Day 2 of RC was really interesting. The biggest event of the day was a pairing workshop. But I also attended a couple of group events:
- a discussion of WebGL,
- the start of a reading group for Nand2Tetris.
And then in the evening I attended a couple of non-programming talks.
I also finally finished Protohackers day 6 in Rust which felt really good.
I'm really interested in pair programming but I haven't done much of it. I have watched a good number of Rubber Duck Engineering streams and thought "yeah, that seems like some of the most fun I can imagine". The workshop brought me back to earth a little bit: I don't think I am very good at pairing. That being said, I really want to do as much pairing as possible over the next few months.
At the beginning of the workshop, some of the RC staff discussed the benefits of pairing and provided an example of what effective pairing might look like. We then split off into groups to work on implementing Mastermind. As we jumped into groups, I found myself in a group of three. I ended up driving to start out. There are 2 roles in pair programming: the driver who types and the navigator who follows along. Driving is hard. From experiences that I've had, it feels most similar to taking a coding interview with a bit more communication. I got a little carried away and ended up taking 30 minutes instead of 20 minutes for my section of driving. When we switched off, I discovered that navigating is at least as hard as driving. Finding the right time to mention something to the driver is tough and I can get a little bit fixated on tiny issues (as my wife would surely attest). Overall, this was a really valuable session and I'm looking forward to working through some of my discomfort with pairing over the coming weeks.
As an aside, node's blocking-averse design made it surprisingly difficult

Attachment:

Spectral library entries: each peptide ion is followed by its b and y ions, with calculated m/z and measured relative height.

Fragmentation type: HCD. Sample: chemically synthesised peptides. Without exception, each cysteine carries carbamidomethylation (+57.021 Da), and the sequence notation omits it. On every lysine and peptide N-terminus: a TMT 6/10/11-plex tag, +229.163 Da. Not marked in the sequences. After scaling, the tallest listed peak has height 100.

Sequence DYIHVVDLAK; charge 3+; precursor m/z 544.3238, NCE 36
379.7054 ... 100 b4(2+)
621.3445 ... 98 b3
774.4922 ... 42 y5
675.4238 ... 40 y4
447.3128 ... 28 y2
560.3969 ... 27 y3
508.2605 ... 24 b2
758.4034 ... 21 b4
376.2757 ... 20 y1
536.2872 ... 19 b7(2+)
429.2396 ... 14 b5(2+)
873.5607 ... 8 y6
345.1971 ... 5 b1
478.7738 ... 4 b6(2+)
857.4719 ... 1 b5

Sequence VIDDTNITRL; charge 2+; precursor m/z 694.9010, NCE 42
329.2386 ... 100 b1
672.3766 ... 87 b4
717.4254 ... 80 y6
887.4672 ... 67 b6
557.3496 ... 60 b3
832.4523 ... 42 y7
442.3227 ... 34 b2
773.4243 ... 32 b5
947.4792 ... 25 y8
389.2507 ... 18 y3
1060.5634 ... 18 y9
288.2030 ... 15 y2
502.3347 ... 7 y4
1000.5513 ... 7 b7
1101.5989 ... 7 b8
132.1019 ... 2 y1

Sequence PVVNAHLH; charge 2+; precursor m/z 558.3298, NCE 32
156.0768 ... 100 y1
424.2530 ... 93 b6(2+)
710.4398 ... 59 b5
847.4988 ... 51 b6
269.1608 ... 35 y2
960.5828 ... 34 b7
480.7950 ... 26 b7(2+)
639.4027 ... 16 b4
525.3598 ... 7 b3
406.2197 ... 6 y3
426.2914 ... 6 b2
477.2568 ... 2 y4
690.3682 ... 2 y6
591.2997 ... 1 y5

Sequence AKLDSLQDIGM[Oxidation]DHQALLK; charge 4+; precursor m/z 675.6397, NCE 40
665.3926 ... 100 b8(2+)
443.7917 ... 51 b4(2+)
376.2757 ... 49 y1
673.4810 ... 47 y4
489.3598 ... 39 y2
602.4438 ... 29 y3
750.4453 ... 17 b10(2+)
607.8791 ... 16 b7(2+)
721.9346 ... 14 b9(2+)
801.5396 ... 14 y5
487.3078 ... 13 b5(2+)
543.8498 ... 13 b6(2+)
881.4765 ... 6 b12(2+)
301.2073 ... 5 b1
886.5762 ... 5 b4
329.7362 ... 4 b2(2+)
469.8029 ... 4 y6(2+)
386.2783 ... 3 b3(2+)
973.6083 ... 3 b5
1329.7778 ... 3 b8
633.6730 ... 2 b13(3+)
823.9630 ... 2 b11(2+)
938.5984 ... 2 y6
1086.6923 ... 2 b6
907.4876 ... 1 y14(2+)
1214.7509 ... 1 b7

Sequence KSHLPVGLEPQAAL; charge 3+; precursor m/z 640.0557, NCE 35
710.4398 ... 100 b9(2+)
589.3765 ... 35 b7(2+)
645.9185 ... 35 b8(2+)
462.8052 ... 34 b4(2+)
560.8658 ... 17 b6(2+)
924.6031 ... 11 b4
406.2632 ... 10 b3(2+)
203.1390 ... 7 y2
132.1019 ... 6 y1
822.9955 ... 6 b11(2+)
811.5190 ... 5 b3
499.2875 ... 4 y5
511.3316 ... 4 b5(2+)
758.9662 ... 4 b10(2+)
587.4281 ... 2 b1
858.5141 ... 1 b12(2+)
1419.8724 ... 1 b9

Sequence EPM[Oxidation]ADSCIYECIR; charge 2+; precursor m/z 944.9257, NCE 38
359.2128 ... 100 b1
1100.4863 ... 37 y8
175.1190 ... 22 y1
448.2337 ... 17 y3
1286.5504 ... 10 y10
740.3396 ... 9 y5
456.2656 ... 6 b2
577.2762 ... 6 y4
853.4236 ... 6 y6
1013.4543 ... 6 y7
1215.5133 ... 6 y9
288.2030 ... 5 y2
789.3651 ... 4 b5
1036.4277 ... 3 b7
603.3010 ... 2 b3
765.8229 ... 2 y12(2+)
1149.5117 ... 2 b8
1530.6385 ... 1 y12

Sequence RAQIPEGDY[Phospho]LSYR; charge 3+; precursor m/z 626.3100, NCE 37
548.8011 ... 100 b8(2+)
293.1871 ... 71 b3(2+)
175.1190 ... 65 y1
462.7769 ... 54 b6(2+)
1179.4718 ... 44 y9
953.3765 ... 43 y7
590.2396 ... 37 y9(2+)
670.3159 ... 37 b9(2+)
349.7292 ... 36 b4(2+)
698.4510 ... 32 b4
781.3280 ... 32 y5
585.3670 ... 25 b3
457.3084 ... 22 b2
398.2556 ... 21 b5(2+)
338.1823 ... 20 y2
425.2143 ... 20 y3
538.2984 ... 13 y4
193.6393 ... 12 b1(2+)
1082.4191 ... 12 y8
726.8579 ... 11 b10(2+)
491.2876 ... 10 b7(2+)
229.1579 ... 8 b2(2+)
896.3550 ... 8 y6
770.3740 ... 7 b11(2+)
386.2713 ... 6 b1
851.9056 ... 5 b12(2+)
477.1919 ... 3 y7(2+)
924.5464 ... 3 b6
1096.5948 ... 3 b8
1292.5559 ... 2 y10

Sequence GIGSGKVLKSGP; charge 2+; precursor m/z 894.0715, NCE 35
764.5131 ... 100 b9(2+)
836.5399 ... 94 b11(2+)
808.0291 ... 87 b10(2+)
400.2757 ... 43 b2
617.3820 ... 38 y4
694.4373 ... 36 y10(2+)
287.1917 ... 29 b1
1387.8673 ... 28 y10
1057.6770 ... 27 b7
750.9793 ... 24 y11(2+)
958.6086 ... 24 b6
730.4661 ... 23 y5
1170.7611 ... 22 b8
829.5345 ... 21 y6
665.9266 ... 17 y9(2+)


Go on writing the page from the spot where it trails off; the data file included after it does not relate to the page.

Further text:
to read input from the user. Especially when compared with python's
I've always been kind of curious about graphics programming, but I consistently bounce off. I think the gap between "wow, this is a triangle with a gradient" to "holy smokes, a hand-written shader for a high-fidelity 3D flying sequence" seems insurmountable. I've also always struggled with extemporaneous creativity. Whenever I was called on to improvise in jazz band, I would clam up immediately. I'm curious how I might be able to work through some of my "improv anxiety" and come up with silly ideas to try that might help me work through some of my misgivings with shaders. We'll see.
I recently read Charles Petzold's Code which I thoroughly enjoyed. Slowly building up a stack of abstractions starting from sending signals between neighboring houses was really neat. I bought The Elements of Computing Systems a while ago, but haven't done much aside from the first couple of chapters.
Working through the book seems like it might be a fun way to bolster my mental model of hardware and the hardware/software interface.
These talks were great. I learned a lot about tabletop RPGs and chairmaking. Most of all, it was further proof that the people at RC are awesome.
Protohackers day 6 in Rust
It was really neat to finally finish protohackers day 6 in Rust link.
I'm not handling connections the best and I could definitely use some logging to make debugging easier. But the automated tests passed, and a heck of a lot faster than my python implementation, at that!
That's all for now
Most of these will probably be quick updates with maybe a more in-depth update once every week or two. Thanks for reading!